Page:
“Mrs. Jones would like the flu vaccine today?”
“No, doc. When I was younger I would get it and always get sick, so now — at my age — I think I will pass on it this year and take my chances.”
This a very common exchange across all primary care providers’ office at this time of the year — and a great opportunity to really try to understand why Mrs. Jones feels that the vaccines made her sick, and an opportunity for educational awareness about the flu vaccine.
The influenza or “flu” is responsible for approximately 20,000 deaths per year on average in the United States, according to the Centers for Disease Control and Prevention (CDC).
An effective, important way to protect yourself is by getting a flu shot — which should not actually give you the flu. There are many reasons why people don’t get the flu vaccine but I hope that, below, you will find facts and clarifications on common misconceptions about the vaccine.
1. What is the flu?
The flu “influenza” is an infection in the nose, throat and lungs caused by a virus. This maybe the worst cold of your life.
2. What are some of the symptoms of the flu?
The flu starts suddenly and hits hard. You’ll probably feel weak and tired, and have a fever, dry cough, runny nose, chills, muscle aches, severe headache, eye pain, and a sore throat.
3. How does the vaccine work?
Flu vaccines causes antibodies (cells responsible to fight off an infection) to develop in the body about 2 weeks after you get the shot. These antibodies provide protection against the virus. The seasonal flu vaccine protects against the influenza viruses that research indicates will be most common during the upcoming season. Traditionally it protects against 3 types of influenza: Influenza A,(H1N1), influenza A (H3N2) and influenza B.
4. Can I take medications instead of the flu shot?
No medications do not cure and are not recommended instead of the flu shot. Some prescriptions can help flu symptoms. Antibiotics don’t work against viruses. The medicines work by reducing the severity of symptoms if you start taking them soon after you begin to get sick.
5. What are side effects of the flu vaccine?
The side effects are mild and short lasting depending on if you get the flu shot or nasal spray, especially when compared to symptoms of bad case of flu.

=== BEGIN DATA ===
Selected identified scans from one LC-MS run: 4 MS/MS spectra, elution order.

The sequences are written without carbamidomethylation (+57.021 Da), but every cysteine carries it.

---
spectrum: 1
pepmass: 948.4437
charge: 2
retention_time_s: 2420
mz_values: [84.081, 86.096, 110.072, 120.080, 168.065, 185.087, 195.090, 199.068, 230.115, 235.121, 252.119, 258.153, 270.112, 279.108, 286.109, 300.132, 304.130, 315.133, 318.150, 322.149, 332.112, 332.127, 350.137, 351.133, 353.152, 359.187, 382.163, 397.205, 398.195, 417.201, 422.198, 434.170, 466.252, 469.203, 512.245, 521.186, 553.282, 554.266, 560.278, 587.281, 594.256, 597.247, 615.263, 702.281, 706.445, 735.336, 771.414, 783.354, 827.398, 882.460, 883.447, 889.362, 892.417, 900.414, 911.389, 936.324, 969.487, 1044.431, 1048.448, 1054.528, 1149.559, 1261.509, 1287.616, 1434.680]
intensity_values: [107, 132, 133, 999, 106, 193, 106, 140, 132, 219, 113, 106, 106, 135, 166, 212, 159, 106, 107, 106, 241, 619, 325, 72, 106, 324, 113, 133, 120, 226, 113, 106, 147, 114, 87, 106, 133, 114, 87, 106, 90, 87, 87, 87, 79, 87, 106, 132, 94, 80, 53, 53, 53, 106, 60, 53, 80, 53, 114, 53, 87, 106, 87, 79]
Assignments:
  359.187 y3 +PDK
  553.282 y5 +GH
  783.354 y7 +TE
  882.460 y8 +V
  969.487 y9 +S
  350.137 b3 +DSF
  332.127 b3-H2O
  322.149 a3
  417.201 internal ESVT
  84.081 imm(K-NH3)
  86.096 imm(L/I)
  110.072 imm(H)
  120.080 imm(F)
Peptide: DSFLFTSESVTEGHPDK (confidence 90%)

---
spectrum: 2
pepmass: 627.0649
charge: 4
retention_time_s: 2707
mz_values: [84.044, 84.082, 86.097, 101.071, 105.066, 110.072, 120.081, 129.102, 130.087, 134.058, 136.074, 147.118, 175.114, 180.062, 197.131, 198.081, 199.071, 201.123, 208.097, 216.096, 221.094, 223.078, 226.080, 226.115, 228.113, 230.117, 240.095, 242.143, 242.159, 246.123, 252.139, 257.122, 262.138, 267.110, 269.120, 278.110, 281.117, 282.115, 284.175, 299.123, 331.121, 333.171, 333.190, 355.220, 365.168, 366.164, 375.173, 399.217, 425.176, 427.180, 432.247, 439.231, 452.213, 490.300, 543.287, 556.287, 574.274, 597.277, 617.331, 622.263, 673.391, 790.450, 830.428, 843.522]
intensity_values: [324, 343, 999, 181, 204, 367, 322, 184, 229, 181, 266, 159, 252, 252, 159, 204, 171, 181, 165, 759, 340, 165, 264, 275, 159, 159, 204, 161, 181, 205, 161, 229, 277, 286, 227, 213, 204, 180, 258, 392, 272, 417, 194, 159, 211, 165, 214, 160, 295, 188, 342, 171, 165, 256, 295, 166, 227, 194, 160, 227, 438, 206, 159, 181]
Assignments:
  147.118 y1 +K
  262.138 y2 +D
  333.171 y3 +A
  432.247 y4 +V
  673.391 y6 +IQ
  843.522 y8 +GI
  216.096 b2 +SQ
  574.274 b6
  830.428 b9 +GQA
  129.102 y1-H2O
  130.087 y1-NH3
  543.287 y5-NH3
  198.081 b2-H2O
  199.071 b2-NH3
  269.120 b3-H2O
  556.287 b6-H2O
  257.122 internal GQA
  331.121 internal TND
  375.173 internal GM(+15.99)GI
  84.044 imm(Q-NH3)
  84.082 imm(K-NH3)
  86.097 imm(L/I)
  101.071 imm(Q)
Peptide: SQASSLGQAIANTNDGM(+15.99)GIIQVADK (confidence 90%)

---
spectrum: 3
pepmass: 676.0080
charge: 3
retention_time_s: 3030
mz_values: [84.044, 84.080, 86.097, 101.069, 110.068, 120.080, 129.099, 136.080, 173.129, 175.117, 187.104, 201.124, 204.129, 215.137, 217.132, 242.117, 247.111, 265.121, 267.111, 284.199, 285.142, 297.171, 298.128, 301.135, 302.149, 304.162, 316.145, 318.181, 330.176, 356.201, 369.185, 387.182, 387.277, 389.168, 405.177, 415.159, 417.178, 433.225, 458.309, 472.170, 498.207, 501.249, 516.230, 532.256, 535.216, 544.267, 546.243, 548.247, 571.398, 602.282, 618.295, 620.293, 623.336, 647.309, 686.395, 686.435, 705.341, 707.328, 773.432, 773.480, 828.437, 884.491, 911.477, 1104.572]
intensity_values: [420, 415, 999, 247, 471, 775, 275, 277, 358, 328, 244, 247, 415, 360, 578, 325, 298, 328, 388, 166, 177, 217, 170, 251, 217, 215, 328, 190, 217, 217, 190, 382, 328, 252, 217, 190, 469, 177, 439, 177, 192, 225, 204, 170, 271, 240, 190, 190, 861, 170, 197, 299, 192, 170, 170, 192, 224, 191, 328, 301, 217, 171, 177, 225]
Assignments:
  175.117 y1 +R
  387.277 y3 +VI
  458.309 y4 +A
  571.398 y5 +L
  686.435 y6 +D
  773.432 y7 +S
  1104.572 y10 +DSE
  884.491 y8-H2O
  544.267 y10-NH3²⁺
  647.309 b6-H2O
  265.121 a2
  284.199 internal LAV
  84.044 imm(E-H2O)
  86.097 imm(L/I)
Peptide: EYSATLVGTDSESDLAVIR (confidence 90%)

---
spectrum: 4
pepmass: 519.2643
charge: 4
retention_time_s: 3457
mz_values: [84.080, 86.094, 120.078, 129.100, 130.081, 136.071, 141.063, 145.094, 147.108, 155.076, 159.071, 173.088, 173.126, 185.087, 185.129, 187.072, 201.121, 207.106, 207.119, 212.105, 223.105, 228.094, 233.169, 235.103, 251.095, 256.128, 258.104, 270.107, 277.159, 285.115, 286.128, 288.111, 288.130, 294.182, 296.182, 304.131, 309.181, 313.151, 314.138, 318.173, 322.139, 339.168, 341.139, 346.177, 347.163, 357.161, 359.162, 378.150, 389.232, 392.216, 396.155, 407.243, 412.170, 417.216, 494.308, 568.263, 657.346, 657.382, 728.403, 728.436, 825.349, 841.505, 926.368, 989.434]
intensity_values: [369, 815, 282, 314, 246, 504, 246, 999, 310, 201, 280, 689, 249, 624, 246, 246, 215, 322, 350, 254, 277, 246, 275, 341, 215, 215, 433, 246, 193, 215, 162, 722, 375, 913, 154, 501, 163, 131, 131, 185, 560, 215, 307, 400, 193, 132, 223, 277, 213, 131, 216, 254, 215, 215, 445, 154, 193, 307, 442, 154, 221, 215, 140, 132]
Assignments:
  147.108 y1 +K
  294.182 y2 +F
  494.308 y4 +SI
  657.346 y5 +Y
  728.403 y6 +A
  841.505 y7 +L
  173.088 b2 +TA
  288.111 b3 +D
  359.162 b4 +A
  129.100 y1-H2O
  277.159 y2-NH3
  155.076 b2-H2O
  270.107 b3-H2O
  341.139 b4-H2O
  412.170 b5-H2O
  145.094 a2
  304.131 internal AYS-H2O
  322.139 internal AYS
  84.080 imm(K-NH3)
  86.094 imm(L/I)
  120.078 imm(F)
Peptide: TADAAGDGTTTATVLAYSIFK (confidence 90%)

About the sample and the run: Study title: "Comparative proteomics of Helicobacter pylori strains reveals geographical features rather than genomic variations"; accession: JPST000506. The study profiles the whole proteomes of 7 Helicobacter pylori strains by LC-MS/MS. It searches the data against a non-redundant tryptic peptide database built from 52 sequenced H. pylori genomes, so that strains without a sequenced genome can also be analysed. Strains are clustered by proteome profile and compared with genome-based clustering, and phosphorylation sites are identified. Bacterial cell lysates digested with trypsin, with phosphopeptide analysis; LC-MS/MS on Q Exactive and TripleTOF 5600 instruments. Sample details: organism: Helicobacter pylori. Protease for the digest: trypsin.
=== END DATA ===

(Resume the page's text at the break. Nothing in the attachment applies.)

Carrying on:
Flu shot: soreness, redness or swelling where the shot was given, fever (low grade), aches
Nasal spray: runny nose, wheezing, headache, vomiting, muscle aches, fever.
6. Does the vaccine work right away?
No it takes about two weeks after vaccination for antibodies to develop in the body and provide protection against influenza. This is why you may develop the flu around the time you get a vaccine because you were exposed prior to getting the vaccine and were not protected at the time you got infected.
7. Can the flu vaccine give me the flu?
No although people do tend to link the two the vaccine cannot cause a flu illness. The reason being that the vaccine either has a killed (inactivated) form of the virus that is not infectious or it is made with proteins from a flu vaccine virus that is attenuated “weakened” and therefore cannot cause the flu.
8. What are the benefits of the flu vaccine?
The obvious one is that it keeps you from getting sick with the flu, reduces risk of hospitalization from the flu and protects people around you.
9. Where can I get the vaccine?
Grocery stores, pharmacies as well as doctor’s offices and hospitals offer flu shots. It does not matter where you go because they all use the same vaccine. It’s important just to get the flu vaccine as soon as possible.
10. Can I get flu even though I got a flu vaccine this year?
Yes, unfortunately because sometimes you may be exposed to a flu virus shortly before getting vaccinated, or because you may be exposed to a type of flux that is not included in the seasonal flu vaccine. The vaccine is not full proof but it is the best way to protect against flu infection.
For more information Speak to your doctor or go on CDC’s Vaccine supply & Distribution web site.
Dr. Tambetta Ojong is a family medicine resident at SUNY Downstate Medical Center and a member of the ABC News Medical Unit.